HeaderBeforeBecomes
Drop-downAttributesMaterials
RowsPopulationAttributes
ColumnsMaterialsPopulation

For a block with two dependencies, there are not only one default value per attribute but several. This way you can specify a default value for all indices or the default value for a specific index. A default value given for the last dependency will override a default value for the first dependency, which in turns overrides the default value given for all indices.

Three dependencies

Editing values

Another drop down list will now be displayed for the last dependency. This drop down list contains all indices of the last dependency, as well as a default index.

It might seem impossible to end up in a situation where all these dimensions and default values are required. However, when writing expressions, the dependencies are often determined by the parameters used in the expression.

Example: Three dependencies

Assume a model where a couple of compartments correspond to volumes of contaminated soil: TopSoil, MidSoil and DeepSoil. The compartments are material dependent.

A parameter Volume is created which is compartment dependent:

IndexValue (m3)
TopSoil200
MidSoil300
DeepSoil600

An expression Concentration is created in order to calculate the concentrations of the three compartments and store them in a single block. The equation is the mass of each compartment x the volume of each compartment. Concentration thus has two dependencies: material and compartment. The equation will be the same for all materials, but different for the compartments.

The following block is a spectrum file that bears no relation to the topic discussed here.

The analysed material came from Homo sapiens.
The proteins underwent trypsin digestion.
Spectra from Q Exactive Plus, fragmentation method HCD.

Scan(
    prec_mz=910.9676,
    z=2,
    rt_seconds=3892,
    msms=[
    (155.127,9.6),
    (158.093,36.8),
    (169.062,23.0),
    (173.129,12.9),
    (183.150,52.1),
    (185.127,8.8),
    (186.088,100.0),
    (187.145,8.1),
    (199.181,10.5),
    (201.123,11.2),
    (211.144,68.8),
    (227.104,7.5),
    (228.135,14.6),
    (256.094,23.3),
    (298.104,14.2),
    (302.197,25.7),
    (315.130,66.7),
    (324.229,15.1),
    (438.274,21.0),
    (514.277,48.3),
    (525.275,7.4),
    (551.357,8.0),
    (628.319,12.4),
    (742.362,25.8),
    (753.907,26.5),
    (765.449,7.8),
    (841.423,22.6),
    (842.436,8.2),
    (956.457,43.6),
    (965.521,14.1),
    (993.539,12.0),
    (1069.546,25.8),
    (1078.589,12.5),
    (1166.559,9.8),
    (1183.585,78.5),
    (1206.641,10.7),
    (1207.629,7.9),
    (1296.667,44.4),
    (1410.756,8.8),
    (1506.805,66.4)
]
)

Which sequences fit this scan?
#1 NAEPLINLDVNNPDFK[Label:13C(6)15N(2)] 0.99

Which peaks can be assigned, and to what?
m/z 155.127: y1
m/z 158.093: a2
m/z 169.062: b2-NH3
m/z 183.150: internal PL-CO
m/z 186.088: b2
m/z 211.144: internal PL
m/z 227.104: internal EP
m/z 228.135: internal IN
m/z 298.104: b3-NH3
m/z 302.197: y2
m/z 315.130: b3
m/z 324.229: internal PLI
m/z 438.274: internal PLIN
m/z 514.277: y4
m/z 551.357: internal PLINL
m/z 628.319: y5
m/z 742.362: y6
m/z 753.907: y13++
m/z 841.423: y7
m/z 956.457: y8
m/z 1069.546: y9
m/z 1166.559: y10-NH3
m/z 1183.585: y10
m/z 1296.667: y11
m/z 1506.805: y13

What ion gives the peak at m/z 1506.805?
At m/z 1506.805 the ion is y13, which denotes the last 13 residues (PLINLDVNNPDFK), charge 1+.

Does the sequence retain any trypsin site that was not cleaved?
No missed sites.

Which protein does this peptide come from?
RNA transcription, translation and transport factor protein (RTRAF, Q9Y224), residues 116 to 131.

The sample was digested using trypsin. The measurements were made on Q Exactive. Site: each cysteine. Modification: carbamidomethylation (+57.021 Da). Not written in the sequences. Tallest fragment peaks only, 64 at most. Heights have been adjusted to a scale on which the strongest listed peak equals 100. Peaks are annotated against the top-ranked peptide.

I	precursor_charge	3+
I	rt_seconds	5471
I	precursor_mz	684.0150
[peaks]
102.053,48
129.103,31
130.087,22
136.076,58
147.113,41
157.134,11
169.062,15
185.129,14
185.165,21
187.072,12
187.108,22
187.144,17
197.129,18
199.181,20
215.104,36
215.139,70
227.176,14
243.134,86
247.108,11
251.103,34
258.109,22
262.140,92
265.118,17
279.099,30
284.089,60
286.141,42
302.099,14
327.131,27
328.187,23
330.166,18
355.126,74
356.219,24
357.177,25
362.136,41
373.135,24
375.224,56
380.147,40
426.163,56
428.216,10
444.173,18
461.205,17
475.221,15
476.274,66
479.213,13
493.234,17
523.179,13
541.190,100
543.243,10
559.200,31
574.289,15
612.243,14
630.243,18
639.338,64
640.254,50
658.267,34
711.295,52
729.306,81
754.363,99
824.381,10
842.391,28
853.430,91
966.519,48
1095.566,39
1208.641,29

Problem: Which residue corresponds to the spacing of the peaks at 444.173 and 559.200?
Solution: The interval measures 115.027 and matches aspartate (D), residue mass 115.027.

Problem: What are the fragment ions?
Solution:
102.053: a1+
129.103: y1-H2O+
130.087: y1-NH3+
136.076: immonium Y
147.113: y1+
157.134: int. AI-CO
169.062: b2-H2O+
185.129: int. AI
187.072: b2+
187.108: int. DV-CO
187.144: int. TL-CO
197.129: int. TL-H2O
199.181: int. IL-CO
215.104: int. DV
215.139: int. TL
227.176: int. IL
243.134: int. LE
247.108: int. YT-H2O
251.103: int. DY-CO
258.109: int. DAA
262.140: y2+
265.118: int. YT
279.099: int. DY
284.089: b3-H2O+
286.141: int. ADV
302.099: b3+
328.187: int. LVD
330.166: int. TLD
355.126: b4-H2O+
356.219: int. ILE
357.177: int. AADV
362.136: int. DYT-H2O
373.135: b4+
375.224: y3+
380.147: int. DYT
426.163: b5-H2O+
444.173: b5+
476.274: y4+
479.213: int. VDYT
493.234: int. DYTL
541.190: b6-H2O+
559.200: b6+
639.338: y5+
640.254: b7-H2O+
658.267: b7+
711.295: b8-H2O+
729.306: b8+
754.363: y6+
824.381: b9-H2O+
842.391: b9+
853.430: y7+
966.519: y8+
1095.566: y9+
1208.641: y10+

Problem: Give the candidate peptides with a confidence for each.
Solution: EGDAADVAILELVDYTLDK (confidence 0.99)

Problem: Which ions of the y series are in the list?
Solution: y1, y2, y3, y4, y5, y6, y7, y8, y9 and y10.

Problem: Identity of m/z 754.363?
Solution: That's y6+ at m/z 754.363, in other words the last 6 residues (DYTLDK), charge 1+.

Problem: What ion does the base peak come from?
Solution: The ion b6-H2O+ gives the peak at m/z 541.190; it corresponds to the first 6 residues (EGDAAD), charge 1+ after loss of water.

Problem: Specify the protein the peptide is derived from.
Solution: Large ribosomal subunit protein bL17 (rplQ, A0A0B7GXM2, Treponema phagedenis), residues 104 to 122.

-Default-ChloroformBenzo(a)Pyrene
-Default-
TopSoilTopSoil/VolumeTopSoil/VolumeTopSoil/Volume
MidSoilMidSoil/VolumeMidSoil/VolumeMidSoil/Volume
DeepSoilDeepSoil/VolumeDeepSoil/VolumeDeepSoil/Volume

The model is now properly vectorized. New contaminants can be added without having to change any equations.

However, we would like to investigate how the model behaved if the volumes of the soil change over time. A lookup table is created named VolumeOverTime. A scenario is created called Time changing volumes and the dimension of the Concentration expression is changed to three where the new dependency is Scenarios. For the scenario Time changing volumes the equations are changed so that:

For the -default- scenario

Scenario: -Default--Default-ChloroformBenzo(a)Pyrene
-Default-
TopSoilTopSoil/VolumeTopSoil/VolumeTopSoil/Volume
MidSoilMidSoil/VolumeMidSoil/VolumeMidSoil/Volume
DeepSoilDeepSoil/VolumeDeepSoil/VolumeDeepSoil/Volume

For the time changing volumes scenario:

Scenario: Time changing volumes-Default-ChloroformBenzo(a)Pyrene
-Default-
TopSoilTopSoil/VolumeOverTimeTopSoil/VolumeOverTimeTopSoil/VolumeOverTime
MidSoilMidSoil/VolumeOverTimeMidSoil/VolumeOverTimeMidSoil/VolumeOverTime
DeepSoilDeepSoil/VolumeOverTimeDeepSoil/VolumeOverTimeDeepSoil/VolumeOverTime

We have now seen an example of where three dimensions where used, and where the default values where applied for different dependencies.